Three weeks later, in the middle of the night, Paul removed his oxygen mask, whispered something inaudible to his best friend Marty and his wife Dorothy (who he had divorced and remarried) and quietly stopped breathing. The next day his body was in an upstairs room in his house and I went to see him. Because of all the worlds he inhabited—fisherman, novelist, musician, playwright among them—he had circles of friends that were more or less mutually exclusive. When I arrived at his wake there were forty people milling about and I only knew three of them. Paul was in a back bedroom, sitting in a chair. He had a white blanket around his shoulders, as if he were cold. His head was down, his hand resting on his leg. His skin had begun its darkening pallor, though even with this blunt evidence it was difficult to accept that he was dead.

Mourning is visceral. The life of a man, a piece of ourselves, a view of the future. It all came flooding out. There was laughter coming from the living room downstairs, people remembering moments, anecdotes, fishing trips. Upstairs a combination of smiles and heaving sobs and red eyes with Paul as the centrepiece, his wife running her hands through his hair before the cremators came to claim him. I began sobbing, surprising myself, and I quickly left and sat in my car for half an hour, thinking about Paul.

It occurred to me that I didn’t really know him that well. I used to see him at the poker games and around the neighbourhood and at literary events, maybe a dozen times a year. We went to the same New Year’s Eve party each year. Occasionally, after his divorce, I would see him with a lovely new girlfriend, a woman in her thirties that any mother would describe as suitable and any fifty-year-old would describe as young. They would be shopping for something intimate,like dark chocolate. But the next time I saw Paul, she, like her predecessors,was gone. I was never sure whether to envy or pity his late-onset romantic intrigue.

By our fifties, most of our romantic intrigues are behind us, and painful though they sometimes were (incredibly, excruciatingly) they were entertaining in a twisted, William Blake kind of way. I tended to learn something from those break-ups once I got past the take-up-smoking again, mopey, drive-by-her-apartment-at-midnight phase. Some kind of epiphany usually lurked.

People make the same argument for the physical betrayals that arrive like swallows in spring, that the suffering or the battle has been illuminating. Though what it often illuminates is simply mortality and its fearful stepchild, regret. Why didn’t I spend more time with my children or my spouse? Why didn’t I write that novel or compose that symphony or stick with that dark-haired girl? Perhaps I shouldn’t have given my life to the Motor Vehicles Branch. Though writers and artists often arrive at this same point; was it worth it? It is a life that often involves freedom and economic deprivation. Who is more free, the poet or the teacher who retires comfortably at fifty-five?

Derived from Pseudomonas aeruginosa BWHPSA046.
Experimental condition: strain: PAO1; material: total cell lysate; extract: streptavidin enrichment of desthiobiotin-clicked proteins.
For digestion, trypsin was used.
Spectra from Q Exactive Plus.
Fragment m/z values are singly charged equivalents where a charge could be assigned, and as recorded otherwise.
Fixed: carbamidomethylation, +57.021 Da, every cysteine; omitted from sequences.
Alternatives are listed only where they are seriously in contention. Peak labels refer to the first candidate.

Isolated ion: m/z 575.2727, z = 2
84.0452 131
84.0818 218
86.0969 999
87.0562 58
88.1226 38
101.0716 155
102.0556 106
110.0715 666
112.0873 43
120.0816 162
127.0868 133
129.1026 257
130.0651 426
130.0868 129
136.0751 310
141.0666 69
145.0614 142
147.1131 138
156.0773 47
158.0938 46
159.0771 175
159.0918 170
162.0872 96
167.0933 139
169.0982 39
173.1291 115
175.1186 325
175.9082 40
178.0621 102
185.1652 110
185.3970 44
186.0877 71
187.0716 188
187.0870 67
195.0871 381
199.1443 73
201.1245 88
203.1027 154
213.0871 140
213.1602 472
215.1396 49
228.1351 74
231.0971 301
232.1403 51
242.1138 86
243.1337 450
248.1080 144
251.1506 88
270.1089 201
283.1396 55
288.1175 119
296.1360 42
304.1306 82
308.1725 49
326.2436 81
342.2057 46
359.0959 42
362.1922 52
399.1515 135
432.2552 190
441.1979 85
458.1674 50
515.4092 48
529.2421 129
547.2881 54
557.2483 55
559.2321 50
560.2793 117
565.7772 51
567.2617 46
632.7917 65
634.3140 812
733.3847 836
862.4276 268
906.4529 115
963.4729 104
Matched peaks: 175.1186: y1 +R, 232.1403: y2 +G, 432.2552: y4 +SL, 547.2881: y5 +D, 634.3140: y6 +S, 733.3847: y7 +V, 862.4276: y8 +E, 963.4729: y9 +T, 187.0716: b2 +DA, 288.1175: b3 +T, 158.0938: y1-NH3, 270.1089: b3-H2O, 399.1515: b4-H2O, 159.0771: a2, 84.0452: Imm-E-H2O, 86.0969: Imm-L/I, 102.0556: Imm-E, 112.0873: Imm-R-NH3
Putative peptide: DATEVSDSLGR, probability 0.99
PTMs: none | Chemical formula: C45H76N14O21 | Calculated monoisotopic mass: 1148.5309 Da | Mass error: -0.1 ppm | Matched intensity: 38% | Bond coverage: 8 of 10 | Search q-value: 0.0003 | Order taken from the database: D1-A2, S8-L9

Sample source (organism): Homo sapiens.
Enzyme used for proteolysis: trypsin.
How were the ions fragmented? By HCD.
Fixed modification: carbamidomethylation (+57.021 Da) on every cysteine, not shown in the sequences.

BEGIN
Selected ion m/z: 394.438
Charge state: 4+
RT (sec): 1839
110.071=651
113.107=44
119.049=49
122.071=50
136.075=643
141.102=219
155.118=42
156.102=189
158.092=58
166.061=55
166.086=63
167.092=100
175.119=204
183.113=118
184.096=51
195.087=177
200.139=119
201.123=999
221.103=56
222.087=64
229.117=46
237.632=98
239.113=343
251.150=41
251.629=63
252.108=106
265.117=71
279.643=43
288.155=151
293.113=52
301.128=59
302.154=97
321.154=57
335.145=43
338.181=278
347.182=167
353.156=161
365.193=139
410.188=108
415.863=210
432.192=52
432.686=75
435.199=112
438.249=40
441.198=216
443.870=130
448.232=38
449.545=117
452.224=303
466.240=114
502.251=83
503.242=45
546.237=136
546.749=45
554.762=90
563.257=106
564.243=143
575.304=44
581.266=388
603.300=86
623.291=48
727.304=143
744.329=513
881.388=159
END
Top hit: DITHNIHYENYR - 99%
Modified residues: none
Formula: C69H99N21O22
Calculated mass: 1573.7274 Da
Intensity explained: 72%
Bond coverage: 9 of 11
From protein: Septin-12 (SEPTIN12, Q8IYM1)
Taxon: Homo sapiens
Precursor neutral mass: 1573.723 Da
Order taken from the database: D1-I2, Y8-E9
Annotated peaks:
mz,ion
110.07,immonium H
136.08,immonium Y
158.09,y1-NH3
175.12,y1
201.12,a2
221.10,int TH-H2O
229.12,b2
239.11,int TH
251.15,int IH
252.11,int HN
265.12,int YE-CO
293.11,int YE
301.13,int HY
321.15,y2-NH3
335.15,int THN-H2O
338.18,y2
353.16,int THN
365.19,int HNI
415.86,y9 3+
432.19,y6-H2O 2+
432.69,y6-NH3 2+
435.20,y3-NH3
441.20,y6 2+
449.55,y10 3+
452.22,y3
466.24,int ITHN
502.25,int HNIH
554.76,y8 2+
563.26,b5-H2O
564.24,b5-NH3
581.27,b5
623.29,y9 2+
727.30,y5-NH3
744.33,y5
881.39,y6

Paul’s friend Marty told Paul that his life had essentially been what many people would do if they were told they had a year to live: write that novel, play that music, go on that exotic fishing trip, have that fling. It was a full life and a graceful exit. Who could ask for more? Though we all do; we want more time.

Sitting in the car outside Paul’s house, I remembered a line from The Boy on the Back of the Turtle, “I am by nature a private man, even with more wine inside me than is absolutely necessary.” Despite his boundless collegiality, he wasn’t an easy man to know.

After Paul’s death, Nino wrote, “One of the paradoxes of his personality was that as close as you felt to him, there always seemed doors in him you could never quite open, as if there was always someone else, some other friend, who was the truer confidant. That other confidant, I think, was his work, for which he saved the most crucial part of himself.”

Saving the most crucial part of yourself for anything is risky. Like love, writing is both sustaining and frustrating. It can die without warning.

It was cold in the car and I sat there and watched people walk down First Street heading toward Paul’s house, some of whom I knew, others I’d never seen before. I had a series of images in my head: Paul in a tuxedo smoking a cigar; jogging in the park during one of his sporadic health kicks; playing and singing at the Irish pub up the street with his band, the Porkbelly Futures; walking down King Street in his overcoat with his oxygen tanks, looking lordly.

We assemble people in death. The pieces we didn’t know, stories we hadn’t heard, small heroisms, minor transgressions. That was what the people in the house were doing while I sat in the car. More stories would come out in the weeks and months afterward; the dead still grow. And there are his books, of course. “Books are not absolutely dead things,” John Milton wrote optimistically, “but do contain a potency of life in them to be as active as that soul was whose progeny they are.” But mostly I sat there thinking about Paul’s distinctive voice,its deadpan tone at the poker table declaring that while he didn’t have anything really, he was still going to bet, just to see the cards.